town (township), Grafton county, central New Hampshire, U.S. It lies on the Pemigewasset River north-northwest of Laconia, west of Squam Lake, and overlooked (southwest) by Plymouth Mountain (2,187 feet [667 metres]). The town includes the communities of Plymouth and West Plymouth. Chartered in 1763, it annexed parts of Hebron and Campton in 1845 and 1860. Agriculture, lumbering, and light manufacturing are local economic activities, and since the mid-19th century the town has been a popular resort centre. The Plymouth State Fair is an annual (August) event. Plymouth State College originated in 1871 as a state normal (teacher-training) school. The Tenney Mountain Ski Area and Polar Caves Park are nearby. Area 28 square miles (73 square km). Pop. (1990) 5,811; (2000) 5,892.

      town (township), Windsor county, south-central Vermont, U.S. The town includes the villages of Plymouth, Plymouth Union, and Tyson. It was chartered in 1761 as Saltash and renamed in 1797. Calvin Coolidge (Coolidge, Calvin), 30th president of the United States, was born (July 4, 1872) in Plymouth in a small house behind the crossroads village store. The homestead in Plymouth Notch where he took the presidential oath of office on August 3, 1923, and six other buildings are preserved as a state historic district. Coolidge's grave is in a local church cemetery. The Calvin Coolidge State Forest is nearby. Area 48 square miles (125 square km). Pop. (1990) 440; (2000) 555.

▪ city and unitary authority, England, United Kingdom
      city, seaport, and unitary authority, geographic and historic county of Devon, southwestern England. It lies between the Rivers Plym and Tamar, which flow into Plymouth Sound, providing an extensive anchorage used principally by the Royal Navy.

      Named Sudtone in Domesday Book (1086), Plymouth's original harbour is still called Sutton Harbour. A developing trade and the shipment of armies to France led to its early growth. In the 16th century the attempts of Sir Walter Raleigh to colonize Virginia were made from Plymouth; it was the home port of other famous Elizabethan adventurers, and the English fleet sailed from there to attack the Spanish Armada (1588). The Hoe (the southern waterfront) is dominated by the Citadel, built by Charles II (reigned 1660–85) to replace a Tudor castle. In 1690 the Royal Dockyard was begun on the eastern bank of the Tamar, and the town of Plymouth Dock (renamed Devonport in 1824) was founded. A third town, Stonehouse, developed between Devonport and Plymouth, and all were amalgamated in 1914.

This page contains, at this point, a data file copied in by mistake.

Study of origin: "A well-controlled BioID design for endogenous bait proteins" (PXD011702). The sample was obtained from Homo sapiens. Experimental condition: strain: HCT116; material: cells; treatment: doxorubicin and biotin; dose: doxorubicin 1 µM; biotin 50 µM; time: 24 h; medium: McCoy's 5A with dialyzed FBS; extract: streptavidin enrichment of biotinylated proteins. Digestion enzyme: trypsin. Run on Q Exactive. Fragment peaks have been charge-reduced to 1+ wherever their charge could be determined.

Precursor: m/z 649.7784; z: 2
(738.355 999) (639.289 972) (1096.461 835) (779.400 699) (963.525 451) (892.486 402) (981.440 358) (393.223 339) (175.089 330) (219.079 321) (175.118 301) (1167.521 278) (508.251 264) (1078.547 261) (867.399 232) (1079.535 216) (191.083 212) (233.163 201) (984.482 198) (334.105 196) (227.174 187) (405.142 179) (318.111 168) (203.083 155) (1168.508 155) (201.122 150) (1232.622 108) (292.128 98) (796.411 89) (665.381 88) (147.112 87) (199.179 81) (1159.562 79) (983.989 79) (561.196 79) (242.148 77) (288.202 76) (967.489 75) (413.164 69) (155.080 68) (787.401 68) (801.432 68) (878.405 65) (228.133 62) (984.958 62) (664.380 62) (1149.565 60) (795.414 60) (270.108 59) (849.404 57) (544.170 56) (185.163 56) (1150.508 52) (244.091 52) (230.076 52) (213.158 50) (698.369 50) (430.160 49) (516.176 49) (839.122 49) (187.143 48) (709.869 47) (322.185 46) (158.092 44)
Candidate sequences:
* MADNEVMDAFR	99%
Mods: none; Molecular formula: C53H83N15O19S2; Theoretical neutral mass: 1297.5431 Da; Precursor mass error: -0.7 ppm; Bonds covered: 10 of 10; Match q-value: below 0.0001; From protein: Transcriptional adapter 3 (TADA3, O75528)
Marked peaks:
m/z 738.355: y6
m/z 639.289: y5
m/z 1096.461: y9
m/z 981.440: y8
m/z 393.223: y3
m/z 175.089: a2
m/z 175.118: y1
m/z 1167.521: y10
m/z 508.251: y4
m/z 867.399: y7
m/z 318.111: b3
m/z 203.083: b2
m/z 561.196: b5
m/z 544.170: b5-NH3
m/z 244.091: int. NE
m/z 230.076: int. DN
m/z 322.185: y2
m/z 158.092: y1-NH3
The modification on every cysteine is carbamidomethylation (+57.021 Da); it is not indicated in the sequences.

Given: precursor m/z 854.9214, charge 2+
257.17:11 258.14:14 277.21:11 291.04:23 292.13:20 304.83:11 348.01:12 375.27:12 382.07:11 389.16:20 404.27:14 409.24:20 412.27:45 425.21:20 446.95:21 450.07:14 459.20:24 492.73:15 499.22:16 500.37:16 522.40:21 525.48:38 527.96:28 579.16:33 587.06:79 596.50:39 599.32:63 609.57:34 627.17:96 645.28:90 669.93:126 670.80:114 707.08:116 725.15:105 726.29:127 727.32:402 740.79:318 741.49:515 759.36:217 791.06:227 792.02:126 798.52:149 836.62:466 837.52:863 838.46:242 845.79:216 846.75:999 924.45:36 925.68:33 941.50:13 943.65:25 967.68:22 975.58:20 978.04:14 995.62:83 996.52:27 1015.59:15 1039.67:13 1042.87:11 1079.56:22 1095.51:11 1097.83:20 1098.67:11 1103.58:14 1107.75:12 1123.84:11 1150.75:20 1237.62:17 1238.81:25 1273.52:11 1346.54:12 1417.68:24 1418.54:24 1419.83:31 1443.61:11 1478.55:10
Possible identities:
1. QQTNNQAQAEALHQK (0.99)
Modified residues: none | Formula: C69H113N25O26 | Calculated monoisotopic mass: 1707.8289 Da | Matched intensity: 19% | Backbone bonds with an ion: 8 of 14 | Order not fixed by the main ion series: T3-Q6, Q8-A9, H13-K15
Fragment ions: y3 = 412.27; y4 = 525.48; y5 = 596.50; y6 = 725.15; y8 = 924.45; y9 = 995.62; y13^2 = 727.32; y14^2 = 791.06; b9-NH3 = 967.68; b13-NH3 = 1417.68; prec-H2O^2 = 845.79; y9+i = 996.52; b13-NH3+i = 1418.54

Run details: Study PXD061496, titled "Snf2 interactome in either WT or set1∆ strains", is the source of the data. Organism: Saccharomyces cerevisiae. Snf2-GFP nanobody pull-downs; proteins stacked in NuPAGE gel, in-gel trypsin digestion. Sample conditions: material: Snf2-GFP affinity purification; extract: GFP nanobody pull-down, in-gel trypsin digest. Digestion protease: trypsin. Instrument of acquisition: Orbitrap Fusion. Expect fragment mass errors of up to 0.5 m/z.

During World War II Plymouth suffered severe bomb damage from air raids. The new Plymouth has some of the finest commercial, shopping, and civic centres in Britain. New approach roads link the city with new bridges over the Plym and Tamar. The reconstruction included the building of several satellite communities in which light industries were introduced. Other industries include the manufacture of machine tools, precision instruments, lubrication equipment, chemicals, and engineering products. Area 30 square miles (79 square km). Pop. (2005 est.) 246,100.

      county, southeastern Massachusetts, U.S., bordered by Massachusetts Bay (northeast), Cape Cod Bay (east), and Buzzards Bay (south). It consists mainly of an upland region with pockets of bogs, especially in the coastal lowlands of the southeast. The primary watercourses are the Taunton, Weweantic, North, and South rivers and Assawompset, Long, Great Quittacas, and Snipatuit ponds. Parklands include Myles Standish State Forest and Wompatuck and Ames Nowell state parks.

 The county seat is the town of Plymouth, the site of the first permanent European settlement in New England (1620); Plymouth Rock State Park commemorates the landing of the Mayflower. The county was created from Plymouth colony in June 1685. Whaling and shipbuilding were important industries until the mid-19th century.

      Plymouth county is one of the leading agricultural counties in the state. The town of Carver is considered to be the cranberry capital of the United States, and the city of Brockton is known as a major centre for shoe manufacturing. The historic and recreational value of the shore communities, such as Marshfield, Hingham, Duxbury, and Scituate, support the tourist industry. Area 661 square miles (1,711 square km). Pop. (1990) 435,276; (2000) 472,822; (2005 est.) 492,409.